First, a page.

Log 1: Linux and Windows Software Setup

A project log for Pose2Art: SmartCam to TouchDesigner, Unity via OSC

Create an AI Camera run on small 'edge' device that extract Pose and sends tracked points via OSC to TouchDesigner and Unity for ART!

Jerry IsdaleJerry Isdale 11/27/2022 at 06:330 Comments

The first step after acquiring your hardware will be installing the basic software.   I dont have a Mac to test that side, so you Apple folks are on your own there.

Windows Rendering PC setup

Windows system basically needs just TouchDesigner installed. If you want to try the PC only pose-osc application (, you will need Python3 and some additional API. This application uses the PC's webcam to capture the pose data and send it via OSC.

$ pip3 install opencv-python mediapipe python-osc 

You may want to get a python development environment like PyCharm too. 

If you are going to run the python PC test tool, you will need to install the required dependencies.  I strongly recommend using Python3.  Note that TouchDesigner has its own Python installation separate from any system of venv you have on your PC.

Lastly, (fork and) download a copy of my GitHub code.

Linux Raspberry Pi Setup

Setting up Linux and all the software on the Raspberry Pi 4 can be simple or a long confusing process. Don't despair! There are simple steps below. 

The basic operating system on rPi is pretty easy - download the Raspberry Pi Imager on your development machine and use it to install the OS on an SD card. There are lots of tutorials on the web that will walk you through such setup using your Wifi Network to get updates, etc.  This tutorial from Qengineering can walk you through setup of the rPi OS (but read below first!!).    Qengineering has a number of quite informative blogs and other repositories. I heartily recommend checking them out.

After initial setup, you need to get all the various libraries (tensorFlow, openCV, liboscpp, etc) for your projects.  There are many versions of these and they have dependencies on various other libraries. Getting the right versions of the right libraries can be a very frustrating and time consuming process. Often you have to rebuild them from the source code - which may require other tools, and the right versions of those. Welcome to Dependency Hell.

HOWEVER - there is an easy way!  Qengineering has a built a Raspberry Pi 4 64-OS image with deep learning examples.  Download the image from that GitHub repository and use the Imager tool (link in previous paragraph) to copy it to your SD card.  Couple caveats: it is a 16GB image and if you use a larger SD card it will be wasted, also while this is a 64bit OS, it is Linux v10 Buster not the newer v11 Bullseye.  That is actually ok for us as v11 changed the whole Camera Driver subsystem (see link in first paragraph above for Qengineering info about that).  Most of the demos out there are built for v10. This will change over time. For now the v10 Buster image is fine for our prototype.  The image has a number of other tools and examples besides TensorFlow's Pose Estimation, so you can explore those. Check out Qengineering's github and blog posts for information on these.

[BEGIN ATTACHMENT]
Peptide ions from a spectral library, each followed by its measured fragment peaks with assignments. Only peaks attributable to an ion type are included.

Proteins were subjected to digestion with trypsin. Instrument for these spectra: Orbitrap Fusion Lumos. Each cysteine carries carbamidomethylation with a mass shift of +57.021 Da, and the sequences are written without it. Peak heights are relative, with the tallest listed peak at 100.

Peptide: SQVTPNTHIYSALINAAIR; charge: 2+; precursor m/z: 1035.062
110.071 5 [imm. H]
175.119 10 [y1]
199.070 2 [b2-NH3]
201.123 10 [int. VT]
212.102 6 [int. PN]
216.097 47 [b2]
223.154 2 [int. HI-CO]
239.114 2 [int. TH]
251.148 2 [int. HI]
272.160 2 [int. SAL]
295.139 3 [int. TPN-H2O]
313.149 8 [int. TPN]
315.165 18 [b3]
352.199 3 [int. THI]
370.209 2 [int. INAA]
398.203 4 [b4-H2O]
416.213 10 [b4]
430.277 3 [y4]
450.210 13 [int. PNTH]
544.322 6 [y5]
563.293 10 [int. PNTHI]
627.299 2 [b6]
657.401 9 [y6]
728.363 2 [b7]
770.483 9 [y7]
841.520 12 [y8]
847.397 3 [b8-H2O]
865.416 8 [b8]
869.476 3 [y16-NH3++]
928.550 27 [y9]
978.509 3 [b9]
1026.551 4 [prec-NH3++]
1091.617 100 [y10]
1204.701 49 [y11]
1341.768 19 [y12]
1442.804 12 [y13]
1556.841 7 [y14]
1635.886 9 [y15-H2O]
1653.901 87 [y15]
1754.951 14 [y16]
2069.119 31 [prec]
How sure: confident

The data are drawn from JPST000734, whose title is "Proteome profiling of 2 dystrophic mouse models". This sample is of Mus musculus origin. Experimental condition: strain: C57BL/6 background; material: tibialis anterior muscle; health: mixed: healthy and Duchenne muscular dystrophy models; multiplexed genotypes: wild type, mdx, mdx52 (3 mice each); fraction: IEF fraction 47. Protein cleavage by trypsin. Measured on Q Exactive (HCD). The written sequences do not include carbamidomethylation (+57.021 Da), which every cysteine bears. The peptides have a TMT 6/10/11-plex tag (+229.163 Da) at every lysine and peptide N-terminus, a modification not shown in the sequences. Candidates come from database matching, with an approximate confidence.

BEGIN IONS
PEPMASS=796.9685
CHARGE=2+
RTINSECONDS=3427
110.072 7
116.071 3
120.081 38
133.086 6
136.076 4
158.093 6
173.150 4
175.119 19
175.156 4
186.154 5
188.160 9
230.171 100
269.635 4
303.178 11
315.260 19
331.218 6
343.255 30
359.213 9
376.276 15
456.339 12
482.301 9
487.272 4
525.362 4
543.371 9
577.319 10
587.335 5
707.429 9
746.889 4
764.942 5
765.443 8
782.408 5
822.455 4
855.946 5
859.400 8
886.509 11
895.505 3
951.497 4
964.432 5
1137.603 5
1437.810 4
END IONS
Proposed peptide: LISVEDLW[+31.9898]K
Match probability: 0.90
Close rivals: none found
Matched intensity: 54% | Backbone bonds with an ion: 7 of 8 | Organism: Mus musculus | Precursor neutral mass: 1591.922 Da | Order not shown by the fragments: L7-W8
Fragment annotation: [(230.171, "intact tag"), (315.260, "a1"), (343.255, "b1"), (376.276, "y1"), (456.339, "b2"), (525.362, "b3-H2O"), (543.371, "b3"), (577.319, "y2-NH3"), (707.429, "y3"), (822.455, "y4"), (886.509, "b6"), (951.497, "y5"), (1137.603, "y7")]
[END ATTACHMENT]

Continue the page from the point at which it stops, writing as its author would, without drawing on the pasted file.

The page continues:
During the initial rPi4 setup, it will be helpful to setup wifi access to your development network. You will also want to configure the rPi4 to access the Camera, SSH and Virtual Desktop. Most rPi setup tutorials will walk you through how to do these.

There are some rPi4 tune-up options that help with heat dissipation and some other aspects. This video runs thru them.  My machine was already up to date on them.

The only other dependency software we need on the linux side will be liboscpp - a c++ library for OSC.  The github repository for liboscpp has good instructions on how to install it.  I'd copy them here but if they update the library my instructions will be out of date.  Read down in those instructions for the RaspberryPi specific instructions.

Lastly, (fork and) download a copy of my GitHub code to your Pi.

Next Step: Networking Setup

Next you will need to setup the Networking between the rPi4 and your rendering system, which is different than the usual wifi setup.  I'll cover that in the next project log.